Our “detective,” is Troy Chance, a freelance writer in the Lake Placid and Lake Saranac area. She’s taking pictures of the construction of the annual Ice Palace when a body is found. She recognizes the frozen face, as the boyfriend of one of her roommates, and begins piecing together the last days, months, then years of the victim’s life.

When I started the book, I couldn’t put it down. The chapters were short and engaging and begged me to turn the page and keep going. As the story progressed, it wasn’t quite as compelling, especially as I suspected we weren’t going to receive a villain neatly captured and handed over to the authorities.

But that didn’t lessen my enjoyment. A Cold and Lonely Place is an excellent, engaging, and enthralling story. I’ll read more by this author.

Wednesday Wanderings: Crieff to Edinburgh

I’m sorry I missed last week, and believe it or not, I’ve been working on today’s post all day! I had lots of other things to do as well, and interruptions, but whew! I was determined to not let another week go by.

Friday September 22, 2017

We woke up in Crieff and after Michael’s delicious breakfast, we decided to head back to Edinburgh. We had originally planned to take our time returning to the city and to explore the countryside a bit. But we had really loved our few hours in Edinburgh Tuesday afternoon and wanted to see more of the city. Not to mention tea! We hadn’t had tea anywhere yet. I know, I know. I still can’t fathom it either. So tea was a priority since this was our last full day in the UK.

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The drive back to Edinburgh went smoothly. I finally felt comfortable on the roads, which were a smidge wider than in Ireland. It took some time to turn in the rental car, but we finally Ubered back to the hotel. We were too early for check-in, so left our luggage at the desk and headed out. It briefly occurred to me that I should change into better walking shoes, but decided it wasn’t worth the hassle of digging through my suitcase in the hotel lobby. Bad decision.

My friends, Sue and Alysa, had recommended Clarinda’s Tea Room in Edinburgh, so we set out. It was a bit early for tea. It was actually still a bit early for lunch, about 11:00, but2017-09-22_04-56-53_680 we decided to have lunch and tea. We found Clarinda’s easily, although it was at the opposite end of the Royal Mile from where we started. I had the toasted brie and cranberry sandwich which was to die for. Creamy brie with tangy cranberries–amazing! Stud Muffin had the Ploughman’s Lunch: cheese, crackers, bread and salad. The woman at the table next to us had a baked potato with haggis on top, which Dave said he’d order “next time.” Then we had tea and a scone each. I’m in love with clotted cream and the scone was delicious, light and beautiful. The dishes were charming and mismatched and everything was lovely.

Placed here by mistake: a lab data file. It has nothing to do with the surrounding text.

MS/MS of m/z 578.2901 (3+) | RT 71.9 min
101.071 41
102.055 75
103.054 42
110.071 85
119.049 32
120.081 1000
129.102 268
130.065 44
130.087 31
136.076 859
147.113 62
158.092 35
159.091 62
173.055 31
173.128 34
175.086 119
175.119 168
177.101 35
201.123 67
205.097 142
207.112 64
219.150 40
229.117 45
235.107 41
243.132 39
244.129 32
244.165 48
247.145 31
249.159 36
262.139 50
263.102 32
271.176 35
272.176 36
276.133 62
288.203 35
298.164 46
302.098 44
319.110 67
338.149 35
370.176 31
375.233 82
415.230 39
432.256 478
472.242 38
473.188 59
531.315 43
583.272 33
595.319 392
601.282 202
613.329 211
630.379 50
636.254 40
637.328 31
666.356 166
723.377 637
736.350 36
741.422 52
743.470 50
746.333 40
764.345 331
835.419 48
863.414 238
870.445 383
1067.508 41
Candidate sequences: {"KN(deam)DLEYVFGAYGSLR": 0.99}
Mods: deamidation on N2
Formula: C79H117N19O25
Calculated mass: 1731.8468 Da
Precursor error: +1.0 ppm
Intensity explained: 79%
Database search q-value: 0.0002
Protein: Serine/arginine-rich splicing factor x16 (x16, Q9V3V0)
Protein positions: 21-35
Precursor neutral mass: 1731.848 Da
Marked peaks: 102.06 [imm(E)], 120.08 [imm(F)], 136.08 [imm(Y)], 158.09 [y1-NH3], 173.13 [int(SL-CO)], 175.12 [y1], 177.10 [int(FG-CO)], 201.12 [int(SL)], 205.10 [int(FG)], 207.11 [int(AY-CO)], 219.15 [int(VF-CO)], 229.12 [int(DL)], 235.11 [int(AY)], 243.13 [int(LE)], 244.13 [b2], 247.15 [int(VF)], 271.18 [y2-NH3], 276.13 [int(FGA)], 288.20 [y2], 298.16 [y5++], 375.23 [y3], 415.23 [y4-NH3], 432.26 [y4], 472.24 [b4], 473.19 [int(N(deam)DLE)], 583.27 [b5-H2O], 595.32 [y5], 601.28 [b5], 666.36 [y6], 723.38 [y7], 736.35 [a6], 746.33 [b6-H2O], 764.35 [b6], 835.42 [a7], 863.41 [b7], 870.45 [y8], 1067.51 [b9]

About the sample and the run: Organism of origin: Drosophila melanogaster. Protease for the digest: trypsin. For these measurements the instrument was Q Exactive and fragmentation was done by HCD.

As we wandered the Royal Mile, I found the Canongate Tolbooth, which played a part in the Liz Curtis Higgs books I love, Here Burns My Candle and Mine is the Night. So I made Dave snap a shot of me in front of the building. We also found street performers, pipers, illusionists, and musicians.

When we’d been along the Royal Mile earlier in the week, I had seen signs to a Writer’s Museum, so that was our next quest. Along the way, we bought some Christmas ornaments, and cigars (don’t ask me why he didn’t have enough already). We took our time walking and looking. We managed to miss the close (alleyway) where the museum was located at least twice. Finally, a clerk from a nearby shop walked out to show us exactly where it was. Bless her, because I don’t know if we would have found it on our own. The museum is in a small and ancient house just off the main road, down a small close.

The museum houses permanent collections showcasing Robert Louis Stevenson, Walter Scott, and, of course, Robert Burns. It’s small, as museums go, but intensely interesting with exhibits about the history of writers and printing in Scotland. There was also a temporary exhibit about Ian Rankin. I took my time in the museum while Dave enjoyed a cigar outside.

We then headed to Edinburgh Castle. We’d walked several miles by this point, and my feet were wishing I’d changed shoes from my boots to sneakers when I had the chance. But I soldiered on. The Castle is a fabulous attraction. Part ruins, part museums with exhibits, part scenic views. We saw the battlements with the huge cannons, the Scottish Crown Jewels, the rooms where Scottish royalty breathed their first and last, and the Royal Scots Dragoons Guards museum.

It was now nearly 5 pm and my feet were done. We walked back to our hotel, The Old Waverly, with only a few more quick stops. We saw some tea towels in a shop window that were meant for some friends, so we had to buy them.

We arrived at the hotel to discover the staff had put our bags in our new room. On the sixth floor. And the lift (elevator) was out of order.

Can you picture me and my worn out feet hearing that news?

We immediately went to the bar/restaurant for a restorative. Then we started up the stairs. Because once I climbed six flights, there was no way I was coming down again unless there was a fire or it was time to leave for the airport.

The upside of being on the sixth floor was the great view of the city and the Sir Walter Scott monument across the street.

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Edinburgh was a highlight of the trip. We both loved it and would go back in a heartbeat. We only scratched the surface of this ancient and fascinating city. We know we both have plenty of Anglo-Saxon genes, but I think the Highlands and the city spoke to our DNA. We felt at home in a way we hadn’t in England or Ireland. My father told me long ago we’re from the Campbell clan and I believe it.

Wednesday Wanderings: Oban and Crieff

Thursday, September 21, 2017